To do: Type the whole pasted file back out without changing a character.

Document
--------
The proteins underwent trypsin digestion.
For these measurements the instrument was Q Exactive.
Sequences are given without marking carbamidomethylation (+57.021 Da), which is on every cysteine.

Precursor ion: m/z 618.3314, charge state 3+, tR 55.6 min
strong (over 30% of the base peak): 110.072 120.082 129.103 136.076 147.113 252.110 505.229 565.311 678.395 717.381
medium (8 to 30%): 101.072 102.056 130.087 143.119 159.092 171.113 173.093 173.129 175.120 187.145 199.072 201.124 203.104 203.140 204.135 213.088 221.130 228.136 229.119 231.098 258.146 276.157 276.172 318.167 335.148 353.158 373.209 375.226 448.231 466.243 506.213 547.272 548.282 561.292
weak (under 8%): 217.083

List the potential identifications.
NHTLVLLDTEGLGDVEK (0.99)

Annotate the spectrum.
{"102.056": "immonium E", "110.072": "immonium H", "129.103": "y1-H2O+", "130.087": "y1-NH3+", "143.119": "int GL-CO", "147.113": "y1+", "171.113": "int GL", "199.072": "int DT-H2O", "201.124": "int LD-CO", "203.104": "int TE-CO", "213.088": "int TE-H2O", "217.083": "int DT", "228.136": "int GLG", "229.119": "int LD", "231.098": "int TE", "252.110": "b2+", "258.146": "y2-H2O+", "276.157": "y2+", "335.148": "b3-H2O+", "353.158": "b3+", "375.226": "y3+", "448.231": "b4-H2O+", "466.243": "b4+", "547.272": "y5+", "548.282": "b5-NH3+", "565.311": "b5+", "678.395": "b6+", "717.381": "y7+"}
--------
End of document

The proteins underwent trypsin digestion.
For these measurements the instrument was Q Exactive.
Sequences are given without marking carbamidomethylation (+57.021 Da), which is on every cysteine.

Precursor ion: m/z 618.3314, charge state 3+, tR 55.6 min
strong (over 30% of the base peak): 110.072 120.082 129.103 136.076 147.113 252.110 505.229 565.311 678.395 717.381
medium (8 to 30%): 101.072 102.056 130.087 143.119 159.092 171.113 173.093 173.129 175.120 187.145 199.072 201.124 203.104 203.140 204.135 213.088 221.130 228.136 229.119 231.098 258.146 276.157 276.172 318.167 335.148 353.158 373.209 375.226 448.231 466.243 506.213 547.272 548.282 561.292
weak (under 8%): 217.083

List the potential identifications.
NHTLVLLDTEGLGDVEK (0.99)

Annotate the spectrum.
{"102.056": "immonium E", "110.072": "immonium H", "129.103": "y1-H2O+", "130.087": "y1-NH3+", "143.119": "int GL-CO", "147.113": "y1+", "171.113": "int GL", "199.072": "int DT-H2O", "201.124": "int LD-CO", "203.104": "int TE-CO", "213.088": "int TE-H2O", "217.083": "int DT", "228.136": "int GLG", "229.119": "int LD", "231.098": "int TE", "252.110": "b2+", "258.146": "y2-H2O+", "276.157": "y2+", "335.148": "b3-H2O+", "353.158": "b3+", "375.226": "y3+", "448.231": "b4-H2O+", "466.243": "b4+", "547.272": "y5+", "548.282": "b5-NH3+", "565.311": "b5+", "678.395": "b6+", "717.381": "y7+"}